Sometimes newspapers publish stories that are so unsurprising that they hardly pass for news. One such story was published by the USA Today on their religion page entitled Study: Youth see Christians as judgmental, anti-gay. The article begins:
Majorities of young people in America describe modern-day Christianity as judgmental, hypocritical and anti-gay. What's more, many Christians don't even want to call themselves "Christian" because of the baggage that accompanies the label.
Yeah? And this is news because . . . ?
The idea that Christianity is "judgmental, hypocritical and anti-gay" is not news. These allegations are really rather old. The idea that Christians are judgmental goes with the territory: most Christians accept the orthodox view that there is such a thing as truth -- "true truth" as Francis Schaeffer labelled it -- and that people can be wrong about issues of spirituality. Christians take a position that the only path to God is through the forgiveness that has been offered as a free gift from God through the death of his beloved Son (and second person of the Trinity), Jesus Christ. We don't believe that other religions offer alternative paths to God, and therefore people who follow these other religions are heading towards just condemnation for their own sins. That's been spun as "judgmental" and that's simply part-and-parcel of Christian belief.
The idea that Christians are hypocritical is also old news: Christians have been called hypocritical almost from the start because we believe that God calls on us to become better people. He calls on us to try to be a morally pure. As such, we speak out against such things as drunkenness, sexual immorality and other sins which many people want to indulge in. In fact, many Christians who honestly try to live pure lives are also tempted to indulge in these things, too. Christians don't always successfully practice what they preach -- in fact, one might say that we rarely successfully practice what we preach and there would be a good argument that such a claim would be right -- and due to our natural human desire not to be shamed we cover up our own failings making the failings even worse when they come to light. But that doesn't make the goal wrong; it simply means that we don't always (some might say, rarely) practice what we preach. Technically, if we are arguing that "while we have failed to live according to our own moral standards, but that doesn't mean that others shouldn't try to live by those standards", such a position doesn't make Christians hypocrites. However, because of the way the world sees hypocrisy today, in the world's view Christians are seen as hypocrites.
The idea that Christians are anti-gay is also old news. While there is debate within Christianity on this issue and my viewpoint is certainly not the viewpoint of everyone who would identify themselves as Christian, I think that the Bible takes a clear stand that acting out homosexual behavior is a sin. Unfortunately, some people who also take the name of Christian have taken this teaching as a license to abuse or otherwise mistreat gays. Such actions are wrong and should rightfully be condemned both inside and outside the church. However, taking the words of Paul and the book of Leviticus (as well as other mentions in the Bible) at their face value, many Christians believe they must take a stand that gay behavior is sinful. That is, of course, seen as "anti-gay" by today's if-it-feels-good-do-it society. To the Christian, telling someone else that they are sinning when they think that what they are doing is "beautiful and natural" is the most loving thing one can do.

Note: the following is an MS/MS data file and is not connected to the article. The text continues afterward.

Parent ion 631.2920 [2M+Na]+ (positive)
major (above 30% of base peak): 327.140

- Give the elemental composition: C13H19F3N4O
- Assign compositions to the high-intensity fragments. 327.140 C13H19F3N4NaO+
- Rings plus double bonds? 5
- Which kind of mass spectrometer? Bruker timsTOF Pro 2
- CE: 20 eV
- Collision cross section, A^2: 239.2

All this article tells me is that Christians are losing the public relations war among the youth. The Christian positions aren't wrong, but the world is twisting the meanings, emphasizing the church's failings and otherwise convincing people (mostly through rhetorical devices) that darkness really is light. But then, that's the church's fault. The church as a whole has not done an effective job of telling the people the truth because we are afraid to engage culture on the truth. We haven't been as effective in reducing our message down to bumper-sticker-sized sound bites that people can relate to or paste on the back of their cars (after all, that seems to be where most people get their theology today). We haven't educated our youth on the reasons to believe that the Bible is truthful and relevant; preferring instead to tell kids "just have faith" when that's no reason to believe one thing is true over another.
Christians simply need to do better, and we should be praying that God uses each one of us to reach others because, without the power of the Holy Spirit, all of our efforts will be for naught.